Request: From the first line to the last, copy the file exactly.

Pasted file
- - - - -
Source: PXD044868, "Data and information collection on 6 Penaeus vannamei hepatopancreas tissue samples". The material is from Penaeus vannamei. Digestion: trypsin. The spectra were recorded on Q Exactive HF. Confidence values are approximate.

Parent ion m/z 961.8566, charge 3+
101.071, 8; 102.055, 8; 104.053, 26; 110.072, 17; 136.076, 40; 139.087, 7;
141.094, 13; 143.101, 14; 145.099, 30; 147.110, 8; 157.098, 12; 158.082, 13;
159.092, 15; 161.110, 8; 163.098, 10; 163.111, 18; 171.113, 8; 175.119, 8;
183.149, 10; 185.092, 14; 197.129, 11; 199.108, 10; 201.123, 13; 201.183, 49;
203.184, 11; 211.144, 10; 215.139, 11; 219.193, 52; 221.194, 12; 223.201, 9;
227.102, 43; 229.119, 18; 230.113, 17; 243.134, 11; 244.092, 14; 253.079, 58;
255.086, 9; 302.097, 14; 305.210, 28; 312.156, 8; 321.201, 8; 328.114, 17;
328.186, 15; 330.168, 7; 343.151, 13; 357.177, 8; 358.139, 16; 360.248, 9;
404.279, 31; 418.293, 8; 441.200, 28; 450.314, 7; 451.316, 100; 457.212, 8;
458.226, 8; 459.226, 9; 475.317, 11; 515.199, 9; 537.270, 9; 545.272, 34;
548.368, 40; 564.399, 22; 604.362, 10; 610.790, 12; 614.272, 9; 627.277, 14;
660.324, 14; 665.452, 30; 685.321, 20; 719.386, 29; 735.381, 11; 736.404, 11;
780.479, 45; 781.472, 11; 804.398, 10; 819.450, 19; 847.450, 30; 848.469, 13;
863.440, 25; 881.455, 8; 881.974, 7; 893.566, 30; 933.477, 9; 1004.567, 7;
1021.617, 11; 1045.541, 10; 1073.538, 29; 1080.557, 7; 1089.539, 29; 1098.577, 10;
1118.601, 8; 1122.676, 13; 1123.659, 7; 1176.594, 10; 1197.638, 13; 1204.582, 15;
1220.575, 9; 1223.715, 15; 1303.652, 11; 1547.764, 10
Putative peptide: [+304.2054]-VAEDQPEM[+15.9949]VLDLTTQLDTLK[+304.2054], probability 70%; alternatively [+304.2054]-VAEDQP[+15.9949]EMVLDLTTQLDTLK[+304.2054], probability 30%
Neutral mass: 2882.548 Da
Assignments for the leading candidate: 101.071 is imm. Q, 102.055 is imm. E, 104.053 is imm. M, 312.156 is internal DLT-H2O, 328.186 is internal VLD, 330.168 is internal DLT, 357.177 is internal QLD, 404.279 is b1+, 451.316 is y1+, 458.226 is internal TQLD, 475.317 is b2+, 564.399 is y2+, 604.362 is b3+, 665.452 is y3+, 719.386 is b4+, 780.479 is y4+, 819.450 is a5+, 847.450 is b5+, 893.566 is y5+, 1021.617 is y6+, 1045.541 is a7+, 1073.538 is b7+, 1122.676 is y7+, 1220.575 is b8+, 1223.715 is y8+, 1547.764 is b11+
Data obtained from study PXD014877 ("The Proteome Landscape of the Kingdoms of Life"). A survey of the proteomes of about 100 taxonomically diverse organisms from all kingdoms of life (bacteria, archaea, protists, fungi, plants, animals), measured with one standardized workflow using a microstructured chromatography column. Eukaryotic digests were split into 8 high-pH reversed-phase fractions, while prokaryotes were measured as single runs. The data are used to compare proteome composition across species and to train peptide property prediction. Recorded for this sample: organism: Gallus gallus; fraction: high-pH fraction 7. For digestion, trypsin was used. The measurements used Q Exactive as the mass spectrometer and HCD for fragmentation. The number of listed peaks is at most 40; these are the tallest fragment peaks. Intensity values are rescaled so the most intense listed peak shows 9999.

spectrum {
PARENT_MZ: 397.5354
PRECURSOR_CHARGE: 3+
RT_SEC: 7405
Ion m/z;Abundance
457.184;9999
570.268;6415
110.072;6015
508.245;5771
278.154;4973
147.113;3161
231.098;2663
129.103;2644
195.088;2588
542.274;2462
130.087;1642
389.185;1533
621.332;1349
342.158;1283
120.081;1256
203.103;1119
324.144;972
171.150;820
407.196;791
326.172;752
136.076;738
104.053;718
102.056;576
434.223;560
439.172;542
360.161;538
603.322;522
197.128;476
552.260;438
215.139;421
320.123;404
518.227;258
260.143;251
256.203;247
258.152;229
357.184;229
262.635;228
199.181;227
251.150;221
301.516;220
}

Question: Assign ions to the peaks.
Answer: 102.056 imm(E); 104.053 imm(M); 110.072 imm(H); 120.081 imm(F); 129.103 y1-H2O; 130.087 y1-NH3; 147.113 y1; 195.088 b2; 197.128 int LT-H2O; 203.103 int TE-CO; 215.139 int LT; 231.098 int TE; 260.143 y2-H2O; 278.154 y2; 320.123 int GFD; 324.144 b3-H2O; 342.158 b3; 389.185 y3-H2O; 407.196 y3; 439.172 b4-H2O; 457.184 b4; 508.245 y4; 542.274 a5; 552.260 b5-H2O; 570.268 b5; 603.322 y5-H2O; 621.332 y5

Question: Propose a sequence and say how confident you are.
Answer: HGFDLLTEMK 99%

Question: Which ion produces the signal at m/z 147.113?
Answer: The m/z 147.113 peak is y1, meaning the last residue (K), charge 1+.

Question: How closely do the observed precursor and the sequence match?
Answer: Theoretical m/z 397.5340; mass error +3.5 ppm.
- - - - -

Source: PXD044868, "Data and information collection on 6 Penaeus vannamei hepatopancreas tissue samples". The material is from Penaeus vannamei. Digestion: trypsin. The spectra were recorded on Q Exactive HF. Confidence values are approximate.

Parent ion m/z 961.8566, charge 3+
101.071, 8; 102.055, 8; 104.053, 26; 110.072, 17; 136.076, 40; 139.087, 7;
141.094, 13; 143.101, 14; 145.099, 30; 147.110, 8; 157.098, 12; 158.082, 13;
159.092, 15; 161.110, 8; 163.098, 10; 163.111, 18; 171.113, 8; 175.119, 8;
183.149, 10; 185.092, 14; 197.129, 11; 199.108, 10; 201.123, 13; 201.183, 49;
203.184, 11; 211.144, 10; 215.139, 11; 219.193, 52; 221.194, 12; 223.201, 9;
227.102, 43; 229.119, 18; 230.113, 17; 243.134, 11; 244.092, 14; 253.079, 58;
255.086, 9; 302.097, 14; 305.210, 28; 312.156, 8; 321.201, 8; 328.114, 17;
328.186, 15; 330.168, 7; 343.151, 13; 357.177, 8; 358.139, 16; 360.248, 9;
404.279, 31; 418.293, 8; 441.200, 28; 450.314, 7; 451.316, 100; 457.212, 8;
458.226, 8; 459.226, 9; 475.317, 11; 515.199, 9; 537.270, 9; 545.272, 34;
548.368, 40; 564.399, 22; 604.362, 10; 610.790, 12; 614.272, 9; 627.277, 14;
660.324, 14; 665.452, 30; 685.321, 20; 719.386, 29; 735.381, 11; 736.404, 11;
780.479, 45; 781.472, 11; 804.398, 10; 819.450, 19; 847.450, 30; 848.469, 13;
863.440, 25; 881.455, 8; 881.974, 7; 893.566, 30; 933.477, 9; 1004.567, 7;
1021.617, 11; 1045.541, 10; 1073.538, 29; 1080.557, 7; 1089.539, 29; 1098.577, 10;
1118.601, 8; 1122.676, 13; 1123.659, 7; 1176.594, 10; 1197.638, 13; 1204.582, 15;
1220.575, 9; 1223.715, 15; 1303.652, 11; 1547.764, 10
Putative peptide: [+304.2054]-VAEDQPEM[+15.9949]VLDLTTQLDTLK[+304.2054], probability 70%; alternatively [+304.2054]-VAEDQP[+15.9949]EMVLDLTTQLDTLK[+304.2054], probability 30%
Neutral mass: 2882.548 Da
Assignments for the leading candidate: 101.071 is imm. Q, 102.055 is imm. E, 104.053 is imm. M, 312.156 is internal DLT-H2O, 328.186 is internal VLD, 330.168 is internal DLT, 357.177 is internal QLD, 404.279 is b1+, 451.316 is y1+, 458.226 is internal TQLD, 475.317 is b2+, 564.399 is y2+, 604.362 is b3+, 665.452 is y3+, 719.386 is b4+, 780.479 is y4+, 819.450 is a5+, 847.450 is b5+, 893.566 is y5+, 1021.617 is y6+, 1045.541 is a7+, 1073.538 is b7+, 1122.676 is y7+, 1220.575 is b8+, 1223.715 is y8+, 1547.764 is b11+
Data obtained from study PXD014877 ("The Proteome Landscape of the Kingdoms of Life"). A survey of the proteomes of about 100 taxonomically diverse organisms from all kingdoms of life (bacteria, archaea, protists, fungi, plants, animals), measured with one standardized workflow using a microstructured chromatography column. Eukaryotic digests were split into 8 high-pH reversed-phase fractions, while prokaryotes were measured as single runs. The data are used to compare proteome composition across species and to train peptide property prediction. Recorded for this sample: organism: Gallus gallus; fraction: high-pH fraction 7. For digestion, trypsin was used. The measurements used Q Exactive as the mass spectrometer and HCD for fragmentation. The number of listed peaks is at most 40; these are the tallest fragment peaks. Intensity values are rescaled so the most intense listed peak shows 9999.

spectrum {
PARENT_MZ: 397.5354
PRECURSOR_CHARGE: 3+
RT_SEC: 7405
Ion m/z;Abundance
457.184;9999
570.268;6415
110.072;6015
508.245;5771
278.154;4973
147.113;3161
231.098;2663
129.103;2644
195.088;2588
542.274;2462
130.087;1642
389.185;1533
621.332;1349
342.158;1283
120.081;1256
203.103;1119
324.144;972
171.150;820
407.196;791
326.172;752
136.076;738
104.053;718
102.056;576
434.223;560
439.172;542
360.161;538
603.322;522
197.128;476
552.260;438
215.139;421
320.123;404
518.227;258
260.143;251
256.203;247
258.152;229
357.184;229
262.635;228
199.181;227
251.150;221
301.516;220
}

Question: Assign ions to the peaks.
Answer: 102.056 imm(E); 104.053 imm(M); 110.072 imm(H); 120.081 imm(F); 129.103 y1-H2O; 130.087 y1-NH3; 147.113 y1; 195.088 b2; 197.128 int LT-H2O; 203.103 int TE-CO; 215.139 int LT; 231.098 int TE; 260.143 y2-H2O; 278.154 y2; 320.123 int GFD; 324.144 b3-H2O; 342.158 b3; 389.185 y3-H2O; 407.196 y3; 439.172 b4-H2O; 457.184 b4; 508.245 y4; 542.274 a5; 552.260 b5-H2O; 570.268 b5; 603.322 y5-H2O; 621.332 y5

Question: Propose a sequence and say how confident you are.
Answer: HGFDLLTEMK 99%

Question: Which ion produces the signal at m/z 147.113?
Answer: The m/z 147.113 peak is y1, meaning the last residue (K), charge 1+.

Question: How closely do the observed precursor and the sequence match?
Answer: Theoretical m/z 397.5340; mass error +3.5 ppm.